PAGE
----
While tests of higher-order consciousness in animals remain elusive, Nieder and colleagues demonstrated that corvids may indeed possess sensory consciousness. Two carrion crows were trained on a task where for half of the training trials a visual stimulus was presented on a touchscreen, while for the other half of trials the stimulus was absent. Following a short delay, they received a cue telling them how to respond: a red cue told them to peck the screen if the visual stimulus had been presented, while a blue cue told them to peck the screen if the visual stimulus had been absent.

Of particular interest were trials in which the visual stimulus was presented but very faint, such that sometimes the birds correctly reported the stimulus as being present while other times they erroneously reported it as being absent. As a result, the animal’s subjective experience of these trials could vary even as the sensory information provided remain the same. As the birds performed this task researchers recorded from neurons within the nidopallium caudolaterale, a brain region linked to high-level cognition in birds. They found that during the delay between the stimulus presentation and response cue, cell activity tracked the animal’s perceived experience rather than the sensory information that had been presented. In other words, the patterns of cell activity during trials when the stimulus was actually absent resembled those of trials when the bird incorrectly perceived the faint stimulus as absent. Cell activity patterns were also similar between trials when the bird correctly reported the stimulus as present and “false positive” trials when the bird reported that the stimulus was there when it in fact was not. These findings suggest that crows have internal subjective experiences of events that are not just reflections of the environmental stimuli they receive.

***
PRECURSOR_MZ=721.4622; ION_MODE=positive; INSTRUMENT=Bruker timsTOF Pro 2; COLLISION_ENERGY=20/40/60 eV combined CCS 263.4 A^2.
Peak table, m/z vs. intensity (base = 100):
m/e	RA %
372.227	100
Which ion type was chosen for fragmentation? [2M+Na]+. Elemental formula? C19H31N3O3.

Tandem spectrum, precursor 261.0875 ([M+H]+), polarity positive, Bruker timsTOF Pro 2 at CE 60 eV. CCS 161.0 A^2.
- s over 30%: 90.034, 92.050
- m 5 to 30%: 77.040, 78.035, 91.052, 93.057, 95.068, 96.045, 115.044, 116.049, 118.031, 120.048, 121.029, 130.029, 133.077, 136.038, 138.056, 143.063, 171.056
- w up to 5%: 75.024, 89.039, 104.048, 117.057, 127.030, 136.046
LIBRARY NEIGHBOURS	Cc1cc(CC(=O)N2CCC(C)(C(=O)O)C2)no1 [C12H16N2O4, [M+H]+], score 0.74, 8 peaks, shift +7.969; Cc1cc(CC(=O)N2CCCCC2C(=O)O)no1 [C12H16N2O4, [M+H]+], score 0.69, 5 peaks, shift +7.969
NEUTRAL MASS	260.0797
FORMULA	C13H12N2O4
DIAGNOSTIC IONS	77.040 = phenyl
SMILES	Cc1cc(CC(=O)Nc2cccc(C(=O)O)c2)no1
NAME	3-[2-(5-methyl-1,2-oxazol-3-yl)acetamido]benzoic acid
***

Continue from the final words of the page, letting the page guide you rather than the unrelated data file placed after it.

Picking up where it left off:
Are crows the “smartest” birds?

Does this mean that crows and other corvids are the most intelligent animals on Earth, behind humans and certain primates? Not exactly. There is increasing acknowledgement among scientists that attempting to compare “intelligence” across different species is an essentially futile endeavor (Colombo and Scarf, 2020). Intelligence takes many forms, and different animal species have developed unique behavioral and cognitive toolkits to adapt to the environmental challenges and evolutionary pressures that they face. So instead of asking which animals are as smart as us, it may be more worthwhile to consider what we can learn from animal species that are very different from ourselves.



Clayton, N. S., & Dickinson, A. (1998). Episodic-like memory during cache recovery by scrub jays. Nature, 395(6699), 272-274.

Colombo, M., & Scarf, D. (2020). Are There Differences in” Intelligence” Between Nonhuman Species? The Role of Contextual Variables. Frontiers in Psychology, 11, 2072-2072.

Edelman, D. B., & Seth, A. K. (2009). Animal consciousness: a synthetic approach. Trends in neurosciences, 32(9), 476-484.

Emery, N. J., & Clayton, N. S. (2004). The mentality of crows: convergent evolution of intelligence in corvids and apes. science, 306(5703), 1903-1907.

Nieder, A., Wagener, L., & Rinnert, P. (2020). A neural correlate of sensory consciousness in a corvid bird. Science, 369(6511), 1626-1629.

Taylor, A. H., Hunt, G. R., Holzhaider, J. C., & Gray, R. D. (2007). Spontaneous metatool use by New Caledonian crows. Current Biology, 17(17), 1504-1507.